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Corneal Fibroblasts as Sentinel Cells and Local Immune Modulators in Infectious Keratitis.

Corneal Fibroblasts as Sentinel Cells and Local Immune Modulators in Infectious Keratitis.
Author Information (click to view)

Fukuda K, Ishida W, Fukushima A, Nishida T,


Fukuda K, Ishida W, Fukushima A, Nishida T, (click to view)

Fukuda K, Ishida W, Fukushima A, Nishida T,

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International journal of molecular sciences 2017 08 2318(9) pii E1831
Abstract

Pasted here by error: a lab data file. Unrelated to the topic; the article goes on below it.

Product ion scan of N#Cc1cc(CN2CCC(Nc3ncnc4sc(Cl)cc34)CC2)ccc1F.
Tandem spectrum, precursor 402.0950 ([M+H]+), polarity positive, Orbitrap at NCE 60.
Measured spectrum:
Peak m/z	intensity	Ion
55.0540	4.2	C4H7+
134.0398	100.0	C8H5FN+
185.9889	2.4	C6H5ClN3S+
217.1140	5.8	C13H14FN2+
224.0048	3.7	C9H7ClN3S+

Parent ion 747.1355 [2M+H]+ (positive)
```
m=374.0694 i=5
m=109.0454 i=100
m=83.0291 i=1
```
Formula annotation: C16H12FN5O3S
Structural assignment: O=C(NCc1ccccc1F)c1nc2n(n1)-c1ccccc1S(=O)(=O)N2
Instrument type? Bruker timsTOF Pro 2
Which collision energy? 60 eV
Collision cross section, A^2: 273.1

The cornea serves as a barrier to protect the eye against external insults including microbial pathogens and antigens. Bacterial infection of the cornea often results in corneal melting and scarring that can lead to severe visual impairment. Not only live bacteria but also their components such as lipopolysaccharide (LPS) of Gram-negative bacteria contribute to the development of inflammation and subsequent corneal damage in infectious keratitis. We describe the important role played by corneal stromal fibroblasts (activated keratocytes) as sentinel cells, immune modulators, and effector cells in infectious keratitis. Corneal fibroblasts sense bacterial infection through Toll-like receptor (TLR)-mediated detection of a complex of LPS with soluble cluster of differentiation 14 (CD14) and LPS binding protein present in tear fluid. The cells then initiate innate immune responses including the expression of chemokines and adhesion molecules that promote the recruitment of inflammatory cells necessary for elimination of the infecting bacteria. Infiltrated neutrophils are activated by corneal stromal collagen and release mediators that stimulate the production of pro-matrix metalloproteinases by corneal fibroblasts. Elastase produced by Pseudomonas aeruginosa (P. aeruginosa) activates these released metalloproteinases, resulting in the degradation of stromal collagen. The modulation of corneal fibroblast activation and of the interaction of these cells with inflammatory cells and bacteria is thus important to minimize corneal scarring during treatment of infectious keratitis. Pharmacological agents that are able to restrain such activities of corneal fibroblasts without allowing bacterial growth represent a potential novel treatment option for prevention of excessive scarring and tissue destruction in the cornea.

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